An epidemic of Lassa fever in Nigeria that has killed 69 people this year is on track to be the worst ever recorded anywhere. Now, in the hope of reducing deaths from Lassa in years to come, researchers in Nigeria are trying out a new diagnostic test based on the gene-editing tool CRISPR.
The test relies on CRISPR’s ability to hunt down genetic snippets ― in this case, RNA from the Lassa virus ― that it has been programmed to find. If the approach is successful, it could help to catch a wide range of viral infections early so that treatments can be more effective and health workers can curb the spread of infection.
Scientists in Honduras and California are testing CRISPR diagnostics for dengue viruses, Zika viruses and strains of human papillomavirus (HPV) associated with cancer. And a study to explore a CRISPR test for the Ebola virus is pending in the Democratic Republic of the Congo.
A robust, user-friendly test could reduce the death rates from Lassa fever, which can be as high as 60%, says Jessica Uwanibe, a molecular biologist developing a Lassa diagnostic at Redeemer’s University in Ede, Nigeria. “I’m working on something that could save a lot of lives.”
For most infectious diseases, diagnosis requires specialized expertise, sophisticated equipment and ample electricity ― all of which are in short supply in many places where illnesses such as Lassa fever occur. The CRISPR tests offer the tantalizing possibility of diagnosing infections as accurately as conventional methods, and almost as simply as an at-home pregnancy test. And because CRISPR is engineered to target specific genetic sequences, researchers hope to develop a tool based on the technology that can be fine-tuned to identify, within a week, whatever viral strain is circulating.
“This is a very exciting direction for the CRISPR field to go in,” says Jennifer Doudna, a biochemist at the University of California, Berkeley, who is developing some of these tools.
Uwanibe and her team are running trials of a CRISPR diagnostic developed by researchers at the Broad Institute of MIT and Harvard in Cambridge, who had paired CRISPR with the Cas13 protein1. Unlike Cas9 — the enzyme originally used in CRISPR gene editing — Cas13 cuts the genetic sequence that it’s been told to target, and then starts slicing up RNA indiscriminately. This behaviour presents a problem when trying to edit genes, but it’s a boon for diagnostics because all that cutting can serve as a signal.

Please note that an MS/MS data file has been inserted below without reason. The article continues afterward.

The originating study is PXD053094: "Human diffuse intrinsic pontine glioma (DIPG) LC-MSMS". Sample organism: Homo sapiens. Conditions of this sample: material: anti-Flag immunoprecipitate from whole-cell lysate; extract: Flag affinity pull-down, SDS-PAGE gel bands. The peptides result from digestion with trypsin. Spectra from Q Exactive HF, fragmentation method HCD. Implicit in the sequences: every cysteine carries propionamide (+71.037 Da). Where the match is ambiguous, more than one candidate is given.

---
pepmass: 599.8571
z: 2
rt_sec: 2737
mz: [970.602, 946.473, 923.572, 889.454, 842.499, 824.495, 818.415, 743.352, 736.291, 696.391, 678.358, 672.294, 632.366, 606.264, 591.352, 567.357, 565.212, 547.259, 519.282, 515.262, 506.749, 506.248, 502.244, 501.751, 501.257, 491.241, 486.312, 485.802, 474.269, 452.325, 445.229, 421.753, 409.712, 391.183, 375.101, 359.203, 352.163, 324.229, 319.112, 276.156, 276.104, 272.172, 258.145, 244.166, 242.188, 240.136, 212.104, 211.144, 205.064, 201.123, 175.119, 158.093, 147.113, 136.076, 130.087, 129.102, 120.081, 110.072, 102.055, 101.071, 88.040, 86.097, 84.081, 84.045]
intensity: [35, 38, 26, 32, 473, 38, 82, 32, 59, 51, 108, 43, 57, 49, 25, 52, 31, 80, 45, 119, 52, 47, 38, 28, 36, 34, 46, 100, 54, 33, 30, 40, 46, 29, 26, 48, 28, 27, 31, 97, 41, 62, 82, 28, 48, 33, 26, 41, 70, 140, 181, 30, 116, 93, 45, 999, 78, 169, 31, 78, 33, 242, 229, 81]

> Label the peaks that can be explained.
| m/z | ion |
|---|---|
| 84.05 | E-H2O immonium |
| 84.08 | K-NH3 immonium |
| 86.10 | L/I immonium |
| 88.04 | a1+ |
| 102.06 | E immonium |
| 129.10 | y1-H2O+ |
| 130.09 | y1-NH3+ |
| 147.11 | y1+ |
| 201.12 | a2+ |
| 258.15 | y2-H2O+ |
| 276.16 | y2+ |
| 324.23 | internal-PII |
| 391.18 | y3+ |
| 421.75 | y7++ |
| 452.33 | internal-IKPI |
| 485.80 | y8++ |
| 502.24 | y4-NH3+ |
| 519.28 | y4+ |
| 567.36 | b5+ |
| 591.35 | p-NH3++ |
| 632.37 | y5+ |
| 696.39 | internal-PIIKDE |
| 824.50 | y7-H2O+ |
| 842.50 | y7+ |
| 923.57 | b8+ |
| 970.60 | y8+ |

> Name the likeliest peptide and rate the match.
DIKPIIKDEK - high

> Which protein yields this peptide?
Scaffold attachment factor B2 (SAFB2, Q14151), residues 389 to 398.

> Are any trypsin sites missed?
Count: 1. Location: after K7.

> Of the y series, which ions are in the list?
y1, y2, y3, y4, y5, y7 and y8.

In 2018, the Broad team updated its test, called SHERLOCK, by adding RNA molecules that signal when they've been sliced by Cas13. The cut RNA triggers the formation of a dark band on a paper strip — similar to the visual cues in a pregnancy test — that indicates the presence of whatever genetic sequence CRISPR was engineered to find2.
The team in Nigeria is now testing how accurately a version of this diagnostic, engineered to find the Lassa virus, flags people whose infections have previously been confirmed with the conventional lab-based approach, called polymerase chain reaction (PCR).
SHERLOCK is roughly half the price of PCR tests in Nigeria and takes half the time to return results ― around two hours compared with four, says Kayla Barnes, a geneticist at the Broad who is collaborating with the group in Nigeria. Both diagnostics require electricity to process samples, but SHERLOCK isn’t as sensitive to power outages — which are ubiquitous across Nigeria ― as PCR is. “We want to be able to rely on just a heat block that you can run off a car generator,” says Barnes.
Expanding the toolkit
Other CRISPR tests developed by Doudna and her team at Berkeley use Cas proteins with different properties and patents to target various illnesses. Their diagnostic for HPV uses the Cas12a protein, instead of Cas13. Cas12a also cuts indiscriminately after locking onto its target, but it slices DNA instead of RNA. The test distinguishes between two types of HPV that studies have linked to cervical or anal cancer3.
Doudna hopes it will be able to help curb the rising death toll from cervical cancer in African countries where the disease is frequently diagnosed too late for treatment. She co-founded a San Francisco-based startup called Mammoth Biosciences last year to further develop the diagnostic. The company is testing it on blood samples from people in California.
The Berkeley and Mammoth researchers are looking to expand their CRISPR toolkit by adding newly discovered Cas14 and CasX proteins, whose small size makes them easier to incorporate into diagnostic technologies4,5.
“These are exciting innovations,” says Dhamari Naidoo, a technical officer at the World Health Organization, based in Nigeria. But she adds that for CRISPR tests to have the impact in low-income countries that their developers hope they will, researchers must ensure that the technology is licensed, manufactured and priced affordably.
Researchers often fail to think about this side of the equation, Naidoo says. For instance, about a dozen diagnostic tests for Ebola have been developed, but only two have been deployed in the current outbreak in the Democratic Republic of the Congo. The rest have been held up because of economic obstacles, including the lack of a market large enough for manufacturers to justify the expense of making and distributing the tests.
In light of the ongoing patent battles between Berkeley and the Broad, CRISPR-based diagnostics could be particularly troublesome from an economic standpoint. But Doudna and Pardis Sabeti, who leads the SHERLOCK project at the Broad, say they’re committed to licensing their tools so that the people who need these diagnostics can use them.
For Uwanibe, that day cannot come soon enough. “I wish we could do this even faster,” she says.
Nature 566, 437 (2019)